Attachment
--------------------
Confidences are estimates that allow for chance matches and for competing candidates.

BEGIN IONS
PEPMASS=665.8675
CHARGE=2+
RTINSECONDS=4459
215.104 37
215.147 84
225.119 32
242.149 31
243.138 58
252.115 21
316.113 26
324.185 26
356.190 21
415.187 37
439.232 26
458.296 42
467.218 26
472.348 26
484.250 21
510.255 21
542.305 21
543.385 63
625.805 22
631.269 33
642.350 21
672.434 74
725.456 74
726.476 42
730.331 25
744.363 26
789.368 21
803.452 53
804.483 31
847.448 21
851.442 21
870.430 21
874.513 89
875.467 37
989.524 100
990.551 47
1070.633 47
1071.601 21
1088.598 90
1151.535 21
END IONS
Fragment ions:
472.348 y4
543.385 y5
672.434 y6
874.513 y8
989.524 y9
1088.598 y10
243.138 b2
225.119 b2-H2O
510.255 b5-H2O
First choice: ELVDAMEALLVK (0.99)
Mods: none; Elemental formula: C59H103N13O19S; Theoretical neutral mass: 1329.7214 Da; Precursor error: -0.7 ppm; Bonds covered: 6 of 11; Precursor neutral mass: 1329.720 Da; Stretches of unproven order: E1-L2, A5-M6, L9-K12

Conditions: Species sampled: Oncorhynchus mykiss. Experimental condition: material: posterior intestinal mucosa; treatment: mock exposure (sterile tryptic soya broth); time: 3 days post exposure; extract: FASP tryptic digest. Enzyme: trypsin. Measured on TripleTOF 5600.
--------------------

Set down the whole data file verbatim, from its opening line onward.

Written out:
Confidences are estimates that allow for chance matches and for competing candidates.

BEGIN IONS
PEPMASS=665.8675
CHARGE=2+
RTINSECONDS=4459
215.104 37
215.147 84
225.119 32
242.149 31
243.138 58
252.115 21
316.113 26
324.185 26
356.190 21
415.187 37
439.232 26
458.296 42
467.218 26
472.348 26
484.250 21
510.255 21
542.305 21
543.385 63
625.805 22
631.269 33
642.350 21
672.434 74
725.456 74
726.476 42
730.331 25
744.363 26
789.368 21
803.452 53
804.483 31
847.448 21
851.442 21
870.430 21
874.513 89
875.467 37
989.524 100
990.551 47
1070.633 47
1071.601 21
1088.598 90
1151.535 21
END IONS
Fragment ions:
472.348 y4
543.385 y5
672.434 y6
874.513 y8
989.524 y9
1088.598 y10
243.138 b2
225.119 b2-H2O
510.255 b5-H2O
First choice: ELVDAMEALLVK (0.99)
Mods: none; Elemental formula: C59H103N13O19S; Theoretical neutral mass: 1329.7214 Da; Precursor error: -0.7 ppm; Bonds covered: 6 of 11; Precursor neutral mass: 1329.720 Da; Stretches of unproven order: E1-L2, A5-M6, L9-K12

Conditions: Species sampled: Oncorhynchus mykiss. Experimental condition: material: posterior intestinal mucosa; treatment: mock exposure (sterile tryptic soya broth); time: 3 days post exposure; extract: FASP tryptic digest. Enzyme: trypsin. Measured on TripleTOF 5600.